On Remembrance Day or, for a naval veteran, Battle of the Atlantic Sunday in May, I am called upon to recall those fellow Canadians who gave their lives for us. At naval events the ships that were lost are frequently read out, but I have this vaguely detached feeling. I was never in a ship that was torpedoed, or even at risk, as far as I know. Nor did I serve in a ship and get to know her and her idiosyncrasies—one I could call “my ship”—that was subsequently lost. Assuredly, I appreciate the price paid, in lives, in ships, in aircraft, during the struggles. After all, we were in the same service, faced potentially the same dangers. But to some extent it’s a bit distant. It doesn’t affect me on a personal level, in my heart or gut. And this is probably true enough for many Canadians unless a family member was lost.
Then I remember one person, a young man about five years older than myself, with whom I spent a quiet but memorable afternoon 62 years ago. Nine months later he lost his life in the sinking of His Majesty’s Canadian Ship Shawinigan. Sub-Lieutenant Donald French was with me on board the armed yacht HMCS Vison. That’s who I remember on these occasions.
In February 1944, Vison was at sea in the Bay of Fundy with a class of anti-submarine students, hunting a tame loaned-in Dutch submarine as part of their training. While it was cold, just above freezing, it was a lovely, clear, mostly calm afternoon. The drill was that the sub would submerge, then alter course. The class on the asdic equipment was in a small hut on top of the ship’s bridge, with concealing curtains drawn around its windows (not portholes! This was an ex-civilian 135-foot motor yacht!). They would try and locate the sub and set up a theoretical attack. The sub towed a “buff,” a small buoy, so we didn’t run into her. The exercise was without any kind of danger.
I was an ordinary seaman helmsman, about to turn 19. Don French, the officer of the watch, was 24. In a small ship like Vison we were alone on the bridge. The trainees above us simply passed orders for courses and speed down a voicepipe to the officer of the watch and he directed me what to do. Being both Royal Canadian Naval Volunteer Reserve members, and both from Ontario—Don from London, me from Toronto—and with similar civilian upbringing and schools, we chatted casually about our lives as we went about our uncomplicated tasks. No big deal, not memorable at the time. Just two sailors enjoying the pleasant afternoon. But in retrospect, a fond memory.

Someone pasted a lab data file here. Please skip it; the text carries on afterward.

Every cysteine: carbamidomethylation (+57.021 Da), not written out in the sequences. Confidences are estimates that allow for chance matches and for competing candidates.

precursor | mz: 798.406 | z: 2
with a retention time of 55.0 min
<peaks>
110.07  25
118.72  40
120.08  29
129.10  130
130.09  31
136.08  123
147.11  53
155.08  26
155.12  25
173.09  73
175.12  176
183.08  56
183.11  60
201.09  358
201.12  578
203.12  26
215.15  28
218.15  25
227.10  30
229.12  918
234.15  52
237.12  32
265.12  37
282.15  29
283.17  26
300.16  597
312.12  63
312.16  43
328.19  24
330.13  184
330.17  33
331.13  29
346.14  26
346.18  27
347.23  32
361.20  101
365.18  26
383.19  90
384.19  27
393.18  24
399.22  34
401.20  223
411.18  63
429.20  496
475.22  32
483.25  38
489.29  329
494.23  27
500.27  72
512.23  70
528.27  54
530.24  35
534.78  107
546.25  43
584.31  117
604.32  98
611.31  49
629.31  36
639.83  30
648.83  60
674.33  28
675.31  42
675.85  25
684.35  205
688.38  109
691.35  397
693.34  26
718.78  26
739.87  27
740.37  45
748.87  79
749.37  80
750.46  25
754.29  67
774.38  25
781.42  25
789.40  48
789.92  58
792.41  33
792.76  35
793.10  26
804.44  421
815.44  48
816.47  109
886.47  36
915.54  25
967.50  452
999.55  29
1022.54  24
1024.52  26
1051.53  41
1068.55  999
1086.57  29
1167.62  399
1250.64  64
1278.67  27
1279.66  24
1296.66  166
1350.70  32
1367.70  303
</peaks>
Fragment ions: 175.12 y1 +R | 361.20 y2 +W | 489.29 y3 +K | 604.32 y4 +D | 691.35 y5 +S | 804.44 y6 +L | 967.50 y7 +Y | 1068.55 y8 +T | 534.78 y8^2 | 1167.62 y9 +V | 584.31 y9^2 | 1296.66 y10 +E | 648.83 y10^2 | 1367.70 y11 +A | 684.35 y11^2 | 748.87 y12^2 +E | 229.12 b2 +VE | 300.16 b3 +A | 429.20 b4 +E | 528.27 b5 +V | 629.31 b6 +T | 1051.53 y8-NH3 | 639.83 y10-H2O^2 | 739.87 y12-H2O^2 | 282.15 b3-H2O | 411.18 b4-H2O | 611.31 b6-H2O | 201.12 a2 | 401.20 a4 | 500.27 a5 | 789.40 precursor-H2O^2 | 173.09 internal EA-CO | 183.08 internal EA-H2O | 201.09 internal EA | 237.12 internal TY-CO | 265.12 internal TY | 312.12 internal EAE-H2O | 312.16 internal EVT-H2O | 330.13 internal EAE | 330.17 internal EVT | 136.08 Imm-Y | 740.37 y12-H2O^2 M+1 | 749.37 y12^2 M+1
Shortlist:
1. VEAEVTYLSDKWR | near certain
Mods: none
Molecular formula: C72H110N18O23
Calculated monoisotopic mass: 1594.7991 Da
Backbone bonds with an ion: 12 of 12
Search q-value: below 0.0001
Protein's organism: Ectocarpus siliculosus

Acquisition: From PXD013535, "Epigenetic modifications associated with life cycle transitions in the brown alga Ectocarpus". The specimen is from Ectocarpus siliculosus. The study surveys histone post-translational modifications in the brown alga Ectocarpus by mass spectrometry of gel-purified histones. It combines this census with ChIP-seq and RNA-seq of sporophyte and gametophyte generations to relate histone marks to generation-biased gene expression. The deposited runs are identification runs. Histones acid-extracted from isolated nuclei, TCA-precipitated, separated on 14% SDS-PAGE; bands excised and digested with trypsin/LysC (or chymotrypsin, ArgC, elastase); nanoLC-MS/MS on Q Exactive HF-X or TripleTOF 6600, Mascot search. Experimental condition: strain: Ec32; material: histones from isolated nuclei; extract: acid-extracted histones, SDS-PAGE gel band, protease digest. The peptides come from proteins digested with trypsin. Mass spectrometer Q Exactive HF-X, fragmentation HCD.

A few months later, Don, now an acting lieutenant, was appointed to the corvette Shawinigan of the Western Local Escort Force, patrolling and on convoy escort around Cape Breton. I went for a commission and after a brief familiarization month in the Reserve Division in Charlottetown began my sub’s courses. Then in November 1944, we were all shocked to hear Shawinigan had been torpedoed while travelling between Sydney, N.S., and Port aux Basques, N.L. There were no survivors. The U-boat—U-1228—had been sent into the Gulf of St. Lawrence, but was having snorkel problems that her commanding officer was unable to repair. Without it in those restricted waters, he resolved to return to Germany for repairs, and on the dark night by sheer chance encountered Shawinigan heading back to Sydney alone. He sank the corvette with a single acoustic torpedo. All 91 aboard were lost, before even the briefest message could be sent.
Then, and since, I remember that quiet, pleasant afternoon I spent with Don French in the small wheelhouse of Vison. Now he’d have no future, no return to the University of Western Ontario, no marriage to his fiancée Marion back in London. No life at all. His parents, William and Lily French, desolated at the loss of their son, with only his sister Frances left to them. I went on to serve for 32 years in the reserves, had jobs, a family, homes. But Don’s whole future, whatever it could have been, was lost in one blinding flash during a dark night at sea.
And that is what I remember. Not a distant thought of people I never knew, ships in which I’d never served. But a nice guy with whom I spent but an afternoon all those years ago.